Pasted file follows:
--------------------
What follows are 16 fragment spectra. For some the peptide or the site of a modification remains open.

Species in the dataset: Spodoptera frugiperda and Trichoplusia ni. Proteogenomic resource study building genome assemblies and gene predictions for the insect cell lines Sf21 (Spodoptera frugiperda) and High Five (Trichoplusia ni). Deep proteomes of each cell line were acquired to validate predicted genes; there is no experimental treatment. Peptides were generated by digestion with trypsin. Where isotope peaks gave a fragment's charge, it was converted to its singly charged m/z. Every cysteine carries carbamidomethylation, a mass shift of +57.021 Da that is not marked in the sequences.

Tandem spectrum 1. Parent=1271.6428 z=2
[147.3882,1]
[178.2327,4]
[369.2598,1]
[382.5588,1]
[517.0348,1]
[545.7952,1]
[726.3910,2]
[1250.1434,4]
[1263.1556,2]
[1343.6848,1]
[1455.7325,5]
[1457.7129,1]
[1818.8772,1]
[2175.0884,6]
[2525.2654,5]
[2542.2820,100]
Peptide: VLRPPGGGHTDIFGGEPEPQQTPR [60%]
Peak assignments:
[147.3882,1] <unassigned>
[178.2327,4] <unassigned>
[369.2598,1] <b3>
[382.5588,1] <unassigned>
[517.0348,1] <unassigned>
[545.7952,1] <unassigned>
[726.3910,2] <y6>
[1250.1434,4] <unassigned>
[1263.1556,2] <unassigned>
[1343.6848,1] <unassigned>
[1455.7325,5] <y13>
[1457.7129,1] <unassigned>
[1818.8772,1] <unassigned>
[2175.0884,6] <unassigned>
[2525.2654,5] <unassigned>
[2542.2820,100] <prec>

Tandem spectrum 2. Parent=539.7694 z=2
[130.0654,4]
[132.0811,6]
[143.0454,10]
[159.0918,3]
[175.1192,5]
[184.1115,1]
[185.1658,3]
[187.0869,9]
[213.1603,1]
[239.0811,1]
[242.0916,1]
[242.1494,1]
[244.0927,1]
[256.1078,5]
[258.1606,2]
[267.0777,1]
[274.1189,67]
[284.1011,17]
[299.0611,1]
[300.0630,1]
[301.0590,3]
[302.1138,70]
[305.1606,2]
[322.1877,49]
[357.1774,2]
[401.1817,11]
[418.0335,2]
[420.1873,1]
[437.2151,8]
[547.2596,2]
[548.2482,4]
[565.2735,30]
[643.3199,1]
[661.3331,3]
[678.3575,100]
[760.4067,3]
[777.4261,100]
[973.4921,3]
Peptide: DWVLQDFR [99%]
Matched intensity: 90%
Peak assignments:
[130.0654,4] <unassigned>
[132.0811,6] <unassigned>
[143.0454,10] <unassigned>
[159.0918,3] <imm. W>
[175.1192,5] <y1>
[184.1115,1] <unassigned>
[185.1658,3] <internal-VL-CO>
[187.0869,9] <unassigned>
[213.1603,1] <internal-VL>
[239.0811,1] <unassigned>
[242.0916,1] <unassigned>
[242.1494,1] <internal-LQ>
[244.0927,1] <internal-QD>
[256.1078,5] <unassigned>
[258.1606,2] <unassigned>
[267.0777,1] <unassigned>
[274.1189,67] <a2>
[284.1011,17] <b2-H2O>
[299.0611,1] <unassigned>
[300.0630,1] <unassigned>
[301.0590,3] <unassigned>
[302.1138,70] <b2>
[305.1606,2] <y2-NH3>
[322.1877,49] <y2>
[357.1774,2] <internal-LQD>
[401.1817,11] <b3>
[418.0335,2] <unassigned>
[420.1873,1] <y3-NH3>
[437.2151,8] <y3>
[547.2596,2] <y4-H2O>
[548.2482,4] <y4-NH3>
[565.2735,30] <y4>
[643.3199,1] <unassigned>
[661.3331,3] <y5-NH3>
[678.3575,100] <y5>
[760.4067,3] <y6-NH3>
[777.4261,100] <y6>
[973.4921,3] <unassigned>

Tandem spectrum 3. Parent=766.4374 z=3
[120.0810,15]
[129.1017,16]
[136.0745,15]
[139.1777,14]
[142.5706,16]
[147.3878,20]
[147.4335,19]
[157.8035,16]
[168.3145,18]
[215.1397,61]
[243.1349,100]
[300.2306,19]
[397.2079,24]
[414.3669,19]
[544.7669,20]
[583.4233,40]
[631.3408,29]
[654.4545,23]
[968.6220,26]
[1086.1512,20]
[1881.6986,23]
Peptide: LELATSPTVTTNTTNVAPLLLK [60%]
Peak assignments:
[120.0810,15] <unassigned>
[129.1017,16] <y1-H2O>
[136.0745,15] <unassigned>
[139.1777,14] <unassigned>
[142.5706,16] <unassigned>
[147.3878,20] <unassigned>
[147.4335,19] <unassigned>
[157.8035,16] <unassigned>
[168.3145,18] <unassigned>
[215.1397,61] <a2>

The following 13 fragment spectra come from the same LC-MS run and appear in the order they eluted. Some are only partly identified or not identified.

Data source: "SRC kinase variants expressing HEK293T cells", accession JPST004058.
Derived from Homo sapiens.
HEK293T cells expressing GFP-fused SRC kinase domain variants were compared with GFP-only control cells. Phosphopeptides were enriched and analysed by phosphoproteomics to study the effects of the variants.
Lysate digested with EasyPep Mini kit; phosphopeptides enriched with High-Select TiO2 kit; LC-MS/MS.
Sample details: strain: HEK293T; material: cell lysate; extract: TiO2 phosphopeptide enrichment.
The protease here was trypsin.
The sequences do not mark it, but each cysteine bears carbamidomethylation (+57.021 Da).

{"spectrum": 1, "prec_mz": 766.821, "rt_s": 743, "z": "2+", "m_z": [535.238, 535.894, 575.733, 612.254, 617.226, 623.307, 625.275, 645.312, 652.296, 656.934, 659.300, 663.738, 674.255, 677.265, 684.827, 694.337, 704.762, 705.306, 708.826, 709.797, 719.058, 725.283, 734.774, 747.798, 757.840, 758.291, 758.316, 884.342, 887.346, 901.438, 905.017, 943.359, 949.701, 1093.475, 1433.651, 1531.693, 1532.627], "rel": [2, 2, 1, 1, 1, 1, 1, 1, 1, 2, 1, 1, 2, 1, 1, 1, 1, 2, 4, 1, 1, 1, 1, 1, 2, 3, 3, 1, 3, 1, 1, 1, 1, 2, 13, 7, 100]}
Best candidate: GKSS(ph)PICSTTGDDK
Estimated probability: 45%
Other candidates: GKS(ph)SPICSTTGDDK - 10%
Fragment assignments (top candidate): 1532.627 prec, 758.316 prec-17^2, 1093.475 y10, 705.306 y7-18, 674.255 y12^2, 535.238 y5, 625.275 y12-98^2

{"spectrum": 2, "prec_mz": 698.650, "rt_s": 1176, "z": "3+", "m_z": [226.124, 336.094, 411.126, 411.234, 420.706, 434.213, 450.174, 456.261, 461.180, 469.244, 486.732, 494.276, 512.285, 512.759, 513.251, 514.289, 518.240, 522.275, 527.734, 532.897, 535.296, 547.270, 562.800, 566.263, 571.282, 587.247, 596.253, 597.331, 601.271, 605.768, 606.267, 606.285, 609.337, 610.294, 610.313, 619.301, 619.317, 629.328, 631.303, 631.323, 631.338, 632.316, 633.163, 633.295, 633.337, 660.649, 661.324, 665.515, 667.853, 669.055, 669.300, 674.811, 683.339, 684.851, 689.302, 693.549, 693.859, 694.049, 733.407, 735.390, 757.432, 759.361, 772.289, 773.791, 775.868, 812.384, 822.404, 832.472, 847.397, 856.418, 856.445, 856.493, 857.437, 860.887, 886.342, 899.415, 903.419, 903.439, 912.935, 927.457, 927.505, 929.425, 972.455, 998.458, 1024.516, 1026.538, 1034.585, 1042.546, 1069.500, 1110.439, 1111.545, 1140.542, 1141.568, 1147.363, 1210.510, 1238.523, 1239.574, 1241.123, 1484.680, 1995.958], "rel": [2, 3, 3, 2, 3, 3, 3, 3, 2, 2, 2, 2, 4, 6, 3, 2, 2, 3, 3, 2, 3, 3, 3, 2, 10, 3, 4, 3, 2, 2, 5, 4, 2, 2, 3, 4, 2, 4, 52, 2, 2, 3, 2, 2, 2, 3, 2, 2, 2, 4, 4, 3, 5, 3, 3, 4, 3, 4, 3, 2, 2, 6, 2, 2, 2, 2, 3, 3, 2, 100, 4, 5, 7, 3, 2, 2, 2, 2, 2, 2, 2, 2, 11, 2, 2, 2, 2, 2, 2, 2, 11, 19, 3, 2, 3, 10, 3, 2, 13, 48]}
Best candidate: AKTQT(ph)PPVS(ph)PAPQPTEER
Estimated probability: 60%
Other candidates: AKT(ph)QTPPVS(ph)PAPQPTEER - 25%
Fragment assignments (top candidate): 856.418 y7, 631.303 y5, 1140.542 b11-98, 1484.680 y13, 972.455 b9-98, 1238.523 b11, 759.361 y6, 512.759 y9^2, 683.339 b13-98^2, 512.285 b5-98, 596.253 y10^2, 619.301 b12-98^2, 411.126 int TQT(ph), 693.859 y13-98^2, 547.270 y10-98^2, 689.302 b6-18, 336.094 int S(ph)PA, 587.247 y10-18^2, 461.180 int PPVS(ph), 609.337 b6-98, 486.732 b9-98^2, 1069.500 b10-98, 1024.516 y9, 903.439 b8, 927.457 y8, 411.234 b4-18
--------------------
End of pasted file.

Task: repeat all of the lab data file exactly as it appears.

What follows are 16 fragment spectra. For some the peptide or the site of a modification remains open.

Species in the dataset: Spodoptera frugiperda and Trichoplusia ni. Proteogenomic resource study building genome assemblies and gene predictions for the insect cell lines Sf21 (Spodoptera frugiperda) and High Five (Trichoplusia ni). Deep proteomes of each cell line were acquired to validate predicted genes; there is no experimental treatment. Peptides were generated by digestion with trypsin. Where isotope peaks gave a fragment's charge, it was converted to its singly charged m/z. Every cysteine carries carbamidomethylation, a mass shift of +57.021 Da that is not marked in the sequences.

Tandem spectrum 1. Parent=1271.6428 z=2
[147.3882,1]
[178.2327,4]
[369.2598,1]
[382.5588,1]
[517.0348,1]
[545.7952,1]
[726.3910,2]
[1250.1434,4]
[1263.1556,2]
[1343.6848,1]
[1455.7325,5]
[1457.7129,1]
[1818.8772,1]
[2175.0884,6]
[2525.2654,5]
[2542.2820,100]
Peptide: VLRPPGGGHTDIFGGEPEPQQTPR [60%]
Peak assignments:
[147.3882,1] <unassigned>
[178.2327,4] <unassigned>
[369.2598,1] <b3>
[382.5588,1] <unassigned>
[517.0348,1] <unassigned>
[545.7952,1] <unassigned>
[726.3910,2] <y6>
[1250.1434,4] <unassigned>
[1263.1556,2] <unassigned>
[1343.6848,1] <unassigned>
[1455.7325,5] <y13>
[1457.7129,1] <unassigned>
[1818.8772,1] <unassigned>
[2175.0884,6] <unassigned>
[2525.2654,5] <unassigned>
[2542.2820,100] <prec>

Tandem spectrum 2. Parent=539.7694 z=2
[130.0654,4]
[132.0811,6]
[143.0454,10]
[159.0918,3]
[175.1192,5]
[184.1115,1]
[185.1658,3]
[187.0869,9]
[213.1603,1]
[239.0811,1]
[242.0916,1]
[242.1494,1]
[244.0927,1]
[256.1078,5]
[258.1606,2]
[267.0777,1]
[274.1189,67]
[284.1011,17]
[299.0611,1]
[300.0630,1]
[301.0590,3]
[302.1138,70]
[305.1606,2]
[322.1877,49]
[357.1774,2]
[401.1817,11]
[418.0335,2]
[420.1873,1]
[437.2151,8]
[547.2596,2]
[548.2482,4]
[565.2735,30]
[643.3199,1]
[661.3331,3]
[678.3575,100]
[760.4067,3]
[777.4261,100]
[973.4921,3]
Peptide: DWVLQDFR [99%]
Matched intensity: 90%
Peak assignments:
[130.0654,4] <unassigned>
[132.0811,6] <unassigned>
[143.0454,10] <unassigned>
[159.0918,3] <imm. W>
[175.1192,5] <y1>
[184.1115,1] <unassigned>
[185.1658,3] <internal-VL-CO>
[187.0869,9] <unassigned>
[213.1603,1] <internal-VL>
[239.0811,1] <unassigned>
[242.0916,1] <unassigned>
[242.1494,1] <internal-LQ>
[244.0927,1] <internal-QD>
[256.1078,5] <unassigned>
[258.1606,2] <unassigned>
[267.0777,1] <unassigned>
[274.1189,67] <a2>
[284.1011,17] <b2-H2O>
[299.0611,1] <unassigned>
[300.0630,1] <unassigned>
[301.0590,3] <unassigned>
[302.1138,70] <b2>
[305.1606,2] <y2-NH3>
[322.1877,49] <y2>
[357.1774,2] <internal-LQD>
[401.1817,11] <b3>
[418.0335,2] <unassigned>
[420.1873,1] <y3-NH3>
[437.2151,8] <y3>
[547.2596,2] <y4-H2O>
[548.2482,4] <y4-NH3>
[565.2735,30] <y4>
[643.3199,1] <unassigned>
[661.3331,3] <y5-NH3>
[678.3575,100] <y5>
[760.4067,3] <y6-NH3>
[777.4261,100] <y6>
[973.4921,3] <unassigned>

Tandem spectrum 3. Parent=766.4374 z=3
[120.0810,15]
[129.1017,16]
[136.0745,15]
[139.1777,14]
[142.5706,16]
[147.3878,20]
[147.4335,19]
[157.8035,16]
[168.3145,18]
[215.1397,61]
[243.1349,100]
[300.2306,19]
[397.2079,24]
[414.3669,19]
[544.7669,20]
[583.4233,40]
[631.3408,29]
[654.4545,23]
[968.6220,26]
[1086.1512,20]
[1881.6986,23]
Peptide: LELATSPTVTTNTTNVAPLLLK [60%]
Peak assignments:
[120.0810,15] <unassigned>
[129.1017,16] <y1-H2O>
[136.0745,15] <unassigned>
[139.1777,14] <unassigned>
[142.5706,16] <unassigned>
[147.3878,20] <unassigned>
[147.4335,19] <unassigned>
[157.8035,16] <unassigned>
[168.3145,18] <unassigned>
[215.1397,61] <a2>

The following 13 fragment spectra come from the same LC-MS run and appear in the order they eluted. Some are only partly identified or not identified.

Data source: "SRC kinase variants expressing HEK293T cells", accession JPST004058.
Derived from Homo sapiens.
HEK293T cells expressing GFP-fused SRC kinase domain variants were compared with GFP-only control cells. Phosphopeptides were enriched and analysed by phosphoproteomics to study the effects of the variants.
Lysate digested with EasyPep Mini kit; phosphopeptides enriched with High-Select TiO2 kit; LC-MS/MS.
Sample details: strain: HEK293T; material: cell lysate; extract: TiO2 phosphopeptide enrichment.
The protease here was trypsin.
The sequences do not mark it, but each cysteine bears carbamidomethylation (+57.021 Da).

{"spectrum": 1, "prec_mz": 766.821, "rt_s": 743, "z": "2+", "m_z": [535.238, 535.894, 575.733, 612.254, 617.226, 623.307, 625.275, 645.312, 652.296, 656.934, 659.300, 663.738, 674.255, 677.265, 684.827, 694.337, 704.762, 705.306, 708.826, 709.797, 719.058, 725.283, 734.774, 747.798, 757.840, 758.291, 758.316, 884.342, 887.346, 901.438, 905.017, 943.359, 949.701, 1093.475, 1433.651, 1531.693, 1532.627], "rel": [2, 2, 1, 1, 1, 1, 1, 1, 1, 2, 1, 1, 2, 1, 1, 1, 1, 2, 4, 1, 1, 1, 1, 1, 2, 3, 3, 1, 3, 1, 1, 1, 1, 2, 13, 7, 100]}
Best candidate: GKSS(ph)PICSTTGDDK
Estimated probability: 45%
Other candidates: GKS(ph)SPICSTTGDDK - 10%
Fragment assignments (top candidate): 1532.627 prec, 758.316 prec-17^2, 1093.475 y10, 705.306 y7-18, 674.255 y12^2, 535.238 y5, 625.275 y12-98^2

{"spectrum": 2, "prec_mz": 698.650, "rt_s": 1176, "z": "3+", "m_z": [226.124, 336.094, 411.126, 411.234, 420.706, 434.213, 450.174, 456.261, 461.180, 469.244, 486.732, 494.276, 512.285, 512.759, 513.251, 514.289, 518.240, 522.275, 527.734, 532.897, 535.296, 547.270, 562.800, 566.263, 571.282, 587.247, 596.253, 597.331, 601.271, 605.768, 606.267, 606.285, 609.337, 610.294, 610.313, 619.301, 619.317, 629.328, 631.303, 631.323, 631.338, 632.316, 633.163, 633.295, 633.337, 660.649, 661.324, 665.515, 667.853, 669.055, 669.300, 674.811, 683.339, 684.851, 689.302, 693.549, 693.859, 694.049, 733.407, 735.390, 757.432, 759.361, 772.289, 773.791, 775.868, 812.384, 822.404, 832.472, 847.397, 856.418, 856.445, 856.493, 857.437, 860.887, 886.342, 899.415, 903.419, 903.439, 912.935, 927.457, 927.505, 929.425, 972.455, 998.458, 1024.516, 1026.538, 1034.585, 1042.546, 1069.500, 1110.439, 1111.545, 1140.542, 1141.568, 1147.363, 1210.510, 1238.523, 1239.574, 1241.123, 1484.680, 1995.958], "rel": [2, 3, 3, 2, 3, 3, 3, 3, 2, 2, 2, 2, 4, 6, 3, 2, 2, 3, 3, 2, 3, 3, 3, 2, 10, 3, 4, 3, 2, 2, 5, 4, 2, 2, 3, 4, 2, 4, 52, 2, 2, 3, 2, 2, 2, 3, 2, 2, 2, 4, 4, 3, 5, 3, 3, 4, 3, 4, 3, 2, 2, 6, 2, 2, 2, 2, 3, 3, 2, 100, 4, 5, 7, 3, 2, 2, 2, 2, 2, 2, 2, 2, 11, 2, 2, 2, 2, 2, 2, 2, 11, 19, 3, 2, 3, 10, 3, 2, 13, 48]}
Best candidate: AKTQT(ph)PPVS(ph)PAPQPTEER
Estimated probability: 60%
Other candidates: AKT(ph)QTPPVS(ph)PAPQPTEER - 25%
Fragment assignments (top candidate): 856.418 y7, 631.303 y5, 1140.542 b11-98, 1484.680 y13, 972.455 b9-98, 1238.523 b11, 759.361 y6, 512.759 y9^2, 683.339 b13-98^2, 512.285 b5-98, 596.253 y10^2, 619.301 b12-98^2, 411.126 int TQT(ph), 693.859 y13-98^2, 547.270 y10-98^2, 689.302 b6-18, 336.094 int S(ph)PA, 587.247 y10-18^2, 461.180 int PPVS(ph), 609.337 b6-98, 486.732 b9-98^2, 1069.500 b10-98, 1024.516 y9, 903.439 b8, 927.457 y8, 411.234 b4-18